Shark fin ban toothless, say restaurateurs

BANGKOK – A campaign to ban shark fin soup has had very little influence on consumers of the popular dish, according to restaurant operators.

Two of the three major shark fin soup restaurants in the Bangkok area said the campaign has had no effect on their income, while one restaurant at a fivestar hotel said that only a few customers had declined to eat the soup, citing the

“Some of the guests just said no. They said they had heard of the campaign and wanted to be part of it” said a chef from China Town Restaurant at the Dusit Thani Hotel who asked not to be named.

However, the chef said the number of people eating the soup has not gone down significantly. The main consumers are Japanese who have yet to respond to the campaign: “They (Japanese) might not have heard about it” she said.

WildAid, an international conservation group last Thursday launched its latest study on the global shark finning crisis, including statistics in Thai seas. Every year, the study said, 100 million sharks are finned worldwide, mostly to supply restaurants for shark fin soup.

WildAid is canvassing the Thai consumer to stop eating shark fin soup in order to halt demand for shark finning and call on the government to conduct a master plan for a sustainable shark fishery.

At Hoochalarm Scalar, an established shark fin soup restaurant in the Siam Centre area, with 20 years in the business, the number of customers has gone down slightly. But that is due to the economic   recession, not the campaign,

“The campaign is not an issue for our customers. They love the soup” he said.

Somchai said his customer number is currently at 300 per day. Almost all are politicians, actors or businessmen. The dish is served at a price of Bt800 to Bt5,000, depending on the shark fin’s grade (or   size), he added.

Particularly defiant in the face of the campaign is a popular Japanese food franchise, Oishi Restaurant. Oishi has just launched three shark fin dishes as the featured ‚Äòfood of the month’ on Thursdays and Fridays at all its six branches in Bangkok.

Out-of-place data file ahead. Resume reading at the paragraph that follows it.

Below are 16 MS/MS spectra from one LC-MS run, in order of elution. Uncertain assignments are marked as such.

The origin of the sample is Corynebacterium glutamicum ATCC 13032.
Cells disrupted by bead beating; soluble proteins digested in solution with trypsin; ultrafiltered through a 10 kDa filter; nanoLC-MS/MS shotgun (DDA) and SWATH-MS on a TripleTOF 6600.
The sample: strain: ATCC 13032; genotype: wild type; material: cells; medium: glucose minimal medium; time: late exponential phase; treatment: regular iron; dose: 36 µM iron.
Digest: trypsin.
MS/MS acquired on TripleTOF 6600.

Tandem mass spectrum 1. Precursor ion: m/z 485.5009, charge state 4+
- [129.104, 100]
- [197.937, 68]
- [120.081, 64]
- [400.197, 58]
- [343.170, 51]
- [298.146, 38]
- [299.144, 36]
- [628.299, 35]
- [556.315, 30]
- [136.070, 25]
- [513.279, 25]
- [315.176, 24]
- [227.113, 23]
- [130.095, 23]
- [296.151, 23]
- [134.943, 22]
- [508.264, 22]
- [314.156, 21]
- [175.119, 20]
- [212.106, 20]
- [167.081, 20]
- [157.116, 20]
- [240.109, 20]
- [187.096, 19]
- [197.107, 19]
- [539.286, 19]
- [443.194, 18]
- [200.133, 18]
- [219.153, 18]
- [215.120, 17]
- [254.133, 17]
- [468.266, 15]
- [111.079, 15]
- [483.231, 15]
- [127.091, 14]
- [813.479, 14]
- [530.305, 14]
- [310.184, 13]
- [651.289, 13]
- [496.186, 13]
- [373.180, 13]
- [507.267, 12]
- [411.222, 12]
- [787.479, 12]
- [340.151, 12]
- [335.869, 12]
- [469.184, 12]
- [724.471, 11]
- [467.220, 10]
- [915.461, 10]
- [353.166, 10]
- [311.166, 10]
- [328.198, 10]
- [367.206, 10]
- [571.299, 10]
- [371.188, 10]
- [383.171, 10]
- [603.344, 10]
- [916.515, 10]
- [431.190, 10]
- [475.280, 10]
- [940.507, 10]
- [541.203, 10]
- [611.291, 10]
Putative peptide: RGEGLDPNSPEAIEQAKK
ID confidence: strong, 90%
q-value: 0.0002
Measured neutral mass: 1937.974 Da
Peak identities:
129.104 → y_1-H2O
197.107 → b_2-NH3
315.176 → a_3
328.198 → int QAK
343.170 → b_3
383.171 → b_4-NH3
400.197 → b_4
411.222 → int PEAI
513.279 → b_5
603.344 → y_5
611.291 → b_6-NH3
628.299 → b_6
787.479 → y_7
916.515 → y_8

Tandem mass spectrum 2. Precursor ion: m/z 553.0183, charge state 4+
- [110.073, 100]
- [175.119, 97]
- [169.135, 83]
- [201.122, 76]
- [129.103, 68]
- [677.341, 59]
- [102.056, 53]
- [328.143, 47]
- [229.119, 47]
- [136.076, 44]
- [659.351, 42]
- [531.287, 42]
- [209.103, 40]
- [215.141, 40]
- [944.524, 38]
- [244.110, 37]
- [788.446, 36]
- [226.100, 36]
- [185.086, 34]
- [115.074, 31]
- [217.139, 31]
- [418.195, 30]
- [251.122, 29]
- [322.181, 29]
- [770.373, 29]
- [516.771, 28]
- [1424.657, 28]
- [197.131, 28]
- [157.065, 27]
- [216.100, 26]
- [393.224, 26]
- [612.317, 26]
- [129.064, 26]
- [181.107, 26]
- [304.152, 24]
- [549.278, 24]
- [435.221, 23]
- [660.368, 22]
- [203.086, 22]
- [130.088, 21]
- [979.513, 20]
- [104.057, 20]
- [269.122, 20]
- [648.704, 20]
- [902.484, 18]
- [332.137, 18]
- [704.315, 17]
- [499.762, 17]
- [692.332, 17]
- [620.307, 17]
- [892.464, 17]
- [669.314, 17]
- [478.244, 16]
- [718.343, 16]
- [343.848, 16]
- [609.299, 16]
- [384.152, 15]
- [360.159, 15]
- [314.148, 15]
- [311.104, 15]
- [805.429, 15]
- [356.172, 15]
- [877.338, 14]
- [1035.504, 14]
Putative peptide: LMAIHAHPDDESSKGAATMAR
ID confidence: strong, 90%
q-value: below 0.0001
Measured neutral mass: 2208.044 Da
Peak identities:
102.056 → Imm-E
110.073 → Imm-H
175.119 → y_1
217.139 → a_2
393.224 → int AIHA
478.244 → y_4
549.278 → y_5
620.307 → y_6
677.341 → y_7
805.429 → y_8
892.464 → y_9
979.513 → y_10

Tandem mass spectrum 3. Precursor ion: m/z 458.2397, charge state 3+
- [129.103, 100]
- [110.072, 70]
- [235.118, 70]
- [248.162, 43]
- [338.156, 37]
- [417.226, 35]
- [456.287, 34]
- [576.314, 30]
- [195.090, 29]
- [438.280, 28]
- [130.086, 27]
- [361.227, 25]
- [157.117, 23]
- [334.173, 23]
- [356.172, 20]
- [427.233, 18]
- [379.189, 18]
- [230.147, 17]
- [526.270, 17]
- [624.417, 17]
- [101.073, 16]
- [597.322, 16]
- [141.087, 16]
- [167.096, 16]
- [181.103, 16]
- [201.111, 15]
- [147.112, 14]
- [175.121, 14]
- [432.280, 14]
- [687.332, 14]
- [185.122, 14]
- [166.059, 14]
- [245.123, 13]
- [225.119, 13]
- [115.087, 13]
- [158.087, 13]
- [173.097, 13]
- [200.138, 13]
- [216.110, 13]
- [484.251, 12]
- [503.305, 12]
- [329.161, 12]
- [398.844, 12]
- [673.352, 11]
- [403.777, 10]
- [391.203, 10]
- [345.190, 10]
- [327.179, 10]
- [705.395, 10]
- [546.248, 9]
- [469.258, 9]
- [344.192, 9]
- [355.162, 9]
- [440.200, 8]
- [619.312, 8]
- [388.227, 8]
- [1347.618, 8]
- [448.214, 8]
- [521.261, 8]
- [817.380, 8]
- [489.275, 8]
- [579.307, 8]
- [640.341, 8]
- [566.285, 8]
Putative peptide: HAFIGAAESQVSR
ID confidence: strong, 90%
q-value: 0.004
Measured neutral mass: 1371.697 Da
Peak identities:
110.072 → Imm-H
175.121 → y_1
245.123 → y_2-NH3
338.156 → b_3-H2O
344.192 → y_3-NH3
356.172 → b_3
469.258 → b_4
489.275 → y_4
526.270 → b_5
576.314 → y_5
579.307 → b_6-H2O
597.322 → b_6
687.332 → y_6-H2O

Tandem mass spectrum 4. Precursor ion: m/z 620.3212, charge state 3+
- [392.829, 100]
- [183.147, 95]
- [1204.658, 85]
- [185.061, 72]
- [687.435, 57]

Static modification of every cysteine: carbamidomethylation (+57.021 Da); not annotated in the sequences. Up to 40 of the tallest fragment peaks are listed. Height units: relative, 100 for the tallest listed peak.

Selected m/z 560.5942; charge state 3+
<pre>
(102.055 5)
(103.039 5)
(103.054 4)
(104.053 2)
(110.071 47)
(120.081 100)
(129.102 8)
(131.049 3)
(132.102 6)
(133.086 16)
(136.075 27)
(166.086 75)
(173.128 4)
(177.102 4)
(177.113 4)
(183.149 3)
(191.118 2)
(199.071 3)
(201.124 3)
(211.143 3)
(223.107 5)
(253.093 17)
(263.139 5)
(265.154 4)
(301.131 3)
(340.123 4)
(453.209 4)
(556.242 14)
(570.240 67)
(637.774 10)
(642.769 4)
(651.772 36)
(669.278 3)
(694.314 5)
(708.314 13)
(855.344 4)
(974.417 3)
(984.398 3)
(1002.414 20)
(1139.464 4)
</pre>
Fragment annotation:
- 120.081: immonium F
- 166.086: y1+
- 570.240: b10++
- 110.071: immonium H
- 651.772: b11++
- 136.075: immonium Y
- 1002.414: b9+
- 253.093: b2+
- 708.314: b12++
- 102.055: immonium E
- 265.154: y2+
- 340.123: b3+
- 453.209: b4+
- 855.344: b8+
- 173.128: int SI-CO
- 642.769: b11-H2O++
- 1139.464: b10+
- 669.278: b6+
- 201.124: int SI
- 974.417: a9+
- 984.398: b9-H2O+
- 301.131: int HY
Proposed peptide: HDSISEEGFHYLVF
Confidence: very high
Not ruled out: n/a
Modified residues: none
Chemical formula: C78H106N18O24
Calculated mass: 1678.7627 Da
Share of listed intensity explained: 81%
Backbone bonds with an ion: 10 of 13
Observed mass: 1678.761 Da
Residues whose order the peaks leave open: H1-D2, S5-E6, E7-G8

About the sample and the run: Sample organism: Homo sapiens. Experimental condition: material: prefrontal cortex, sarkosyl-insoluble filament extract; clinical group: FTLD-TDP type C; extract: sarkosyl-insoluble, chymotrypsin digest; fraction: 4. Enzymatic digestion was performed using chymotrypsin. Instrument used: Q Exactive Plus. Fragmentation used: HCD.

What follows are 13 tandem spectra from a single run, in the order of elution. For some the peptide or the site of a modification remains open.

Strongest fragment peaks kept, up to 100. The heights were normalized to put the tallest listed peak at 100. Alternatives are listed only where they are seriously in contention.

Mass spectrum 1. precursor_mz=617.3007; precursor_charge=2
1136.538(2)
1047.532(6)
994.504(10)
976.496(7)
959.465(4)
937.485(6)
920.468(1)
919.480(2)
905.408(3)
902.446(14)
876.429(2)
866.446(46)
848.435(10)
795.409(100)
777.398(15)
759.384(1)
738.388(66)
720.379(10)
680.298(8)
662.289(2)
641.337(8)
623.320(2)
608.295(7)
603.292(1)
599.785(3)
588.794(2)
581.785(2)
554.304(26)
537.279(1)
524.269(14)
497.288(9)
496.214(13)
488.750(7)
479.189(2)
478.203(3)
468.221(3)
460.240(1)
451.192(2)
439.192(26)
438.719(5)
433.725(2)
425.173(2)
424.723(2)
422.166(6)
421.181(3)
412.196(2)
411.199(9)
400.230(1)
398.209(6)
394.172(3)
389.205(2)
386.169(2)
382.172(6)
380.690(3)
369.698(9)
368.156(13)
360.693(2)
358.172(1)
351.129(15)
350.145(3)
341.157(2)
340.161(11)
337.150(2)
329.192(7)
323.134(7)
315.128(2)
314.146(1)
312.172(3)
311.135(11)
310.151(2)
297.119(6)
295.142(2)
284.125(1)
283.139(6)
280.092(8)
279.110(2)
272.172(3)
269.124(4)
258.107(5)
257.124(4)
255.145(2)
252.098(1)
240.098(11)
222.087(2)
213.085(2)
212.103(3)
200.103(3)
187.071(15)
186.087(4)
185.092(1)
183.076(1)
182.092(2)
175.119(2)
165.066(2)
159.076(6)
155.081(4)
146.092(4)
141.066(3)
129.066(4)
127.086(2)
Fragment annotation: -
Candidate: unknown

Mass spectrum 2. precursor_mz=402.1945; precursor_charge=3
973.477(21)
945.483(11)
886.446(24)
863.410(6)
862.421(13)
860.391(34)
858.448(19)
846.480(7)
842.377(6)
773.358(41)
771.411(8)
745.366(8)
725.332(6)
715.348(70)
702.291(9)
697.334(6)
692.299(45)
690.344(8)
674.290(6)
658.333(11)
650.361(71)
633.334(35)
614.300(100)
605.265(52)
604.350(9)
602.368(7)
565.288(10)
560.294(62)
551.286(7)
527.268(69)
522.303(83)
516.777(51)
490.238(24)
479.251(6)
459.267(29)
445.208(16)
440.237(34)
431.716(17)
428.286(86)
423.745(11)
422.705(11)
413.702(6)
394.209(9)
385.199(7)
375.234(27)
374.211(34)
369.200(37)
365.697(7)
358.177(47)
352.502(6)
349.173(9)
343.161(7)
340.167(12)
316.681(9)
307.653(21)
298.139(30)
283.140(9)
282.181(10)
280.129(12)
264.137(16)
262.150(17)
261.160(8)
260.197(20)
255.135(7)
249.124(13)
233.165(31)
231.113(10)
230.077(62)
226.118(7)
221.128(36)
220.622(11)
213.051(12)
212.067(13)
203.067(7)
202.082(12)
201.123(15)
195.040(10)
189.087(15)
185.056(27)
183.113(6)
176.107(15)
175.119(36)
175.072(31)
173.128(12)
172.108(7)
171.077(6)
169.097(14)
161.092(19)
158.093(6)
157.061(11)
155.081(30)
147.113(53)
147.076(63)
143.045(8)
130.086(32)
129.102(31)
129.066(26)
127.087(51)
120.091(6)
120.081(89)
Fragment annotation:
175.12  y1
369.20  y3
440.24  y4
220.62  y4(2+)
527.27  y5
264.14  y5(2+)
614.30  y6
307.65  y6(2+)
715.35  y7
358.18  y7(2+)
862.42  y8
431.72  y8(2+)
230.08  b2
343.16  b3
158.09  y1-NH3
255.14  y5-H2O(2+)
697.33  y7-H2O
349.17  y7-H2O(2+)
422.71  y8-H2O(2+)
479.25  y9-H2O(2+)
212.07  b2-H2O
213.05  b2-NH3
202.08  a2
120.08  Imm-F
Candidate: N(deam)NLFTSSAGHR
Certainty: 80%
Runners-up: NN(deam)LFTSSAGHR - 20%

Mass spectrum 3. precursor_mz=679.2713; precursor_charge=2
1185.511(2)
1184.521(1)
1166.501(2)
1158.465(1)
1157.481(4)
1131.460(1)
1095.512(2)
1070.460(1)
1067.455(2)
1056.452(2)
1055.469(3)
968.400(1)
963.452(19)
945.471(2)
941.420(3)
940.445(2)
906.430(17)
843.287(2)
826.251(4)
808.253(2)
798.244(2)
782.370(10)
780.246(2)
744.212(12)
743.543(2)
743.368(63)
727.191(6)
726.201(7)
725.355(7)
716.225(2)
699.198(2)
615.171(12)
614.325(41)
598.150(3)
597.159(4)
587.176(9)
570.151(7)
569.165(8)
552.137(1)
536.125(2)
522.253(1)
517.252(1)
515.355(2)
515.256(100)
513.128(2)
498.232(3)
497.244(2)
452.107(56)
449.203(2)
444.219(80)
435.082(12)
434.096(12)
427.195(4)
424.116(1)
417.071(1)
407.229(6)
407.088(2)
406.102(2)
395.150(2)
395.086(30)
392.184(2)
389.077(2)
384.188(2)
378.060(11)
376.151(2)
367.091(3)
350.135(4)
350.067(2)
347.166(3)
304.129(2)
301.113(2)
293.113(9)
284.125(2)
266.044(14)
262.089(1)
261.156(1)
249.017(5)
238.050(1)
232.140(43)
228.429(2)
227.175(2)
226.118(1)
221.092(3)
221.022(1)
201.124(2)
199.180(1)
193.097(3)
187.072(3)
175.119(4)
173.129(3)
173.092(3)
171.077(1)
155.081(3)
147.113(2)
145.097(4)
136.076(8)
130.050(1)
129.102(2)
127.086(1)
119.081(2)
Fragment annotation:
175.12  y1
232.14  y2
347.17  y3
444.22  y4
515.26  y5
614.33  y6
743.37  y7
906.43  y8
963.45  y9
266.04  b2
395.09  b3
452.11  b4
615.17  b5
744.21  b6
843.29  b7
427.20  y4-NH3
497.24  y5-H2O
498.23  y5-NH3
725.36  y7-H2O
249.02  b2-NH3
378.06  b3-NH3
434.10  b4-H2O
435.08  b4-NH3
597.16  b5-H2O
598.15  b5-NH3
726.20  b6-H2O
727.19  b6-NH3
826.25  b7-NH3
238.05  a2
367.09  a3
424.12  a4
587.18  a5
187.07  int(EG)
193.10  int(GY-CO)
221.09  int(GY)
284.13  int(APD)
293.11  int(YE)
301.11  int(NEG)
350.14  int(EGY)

“The promotion has increased our reservation bookings by 20 per cent” said Phitchaya Wichanond of the restaurant’s call centre.

A shark fin enthusiast who asked not to be named said she had heard something about the campaign but has not changed her mind about eating the soup. “All kinds of meat we eat come from killing” she said. “What’s the difference?‚Äù

Another shark fin lover said there has been some discussion over the shark fin ban among his Chinese family members. Finally, they decided it should be a matter of personal choice whether or not to eat the soup, he said.

“But people my age do not love eating the soup so much, maybe because we know more about the cruelty that’s required to get the fin” he said.

Meanwhile, the Senate Committee on Foreign Affairs will today bring up the issue for discussion, seeking to push for a master plan for a sustainable shark fishery in Thai waters.

The committee is one of three senate committees that have expressed interest in the shark crisis campaign. Another two are the committees on Environment and Tourism.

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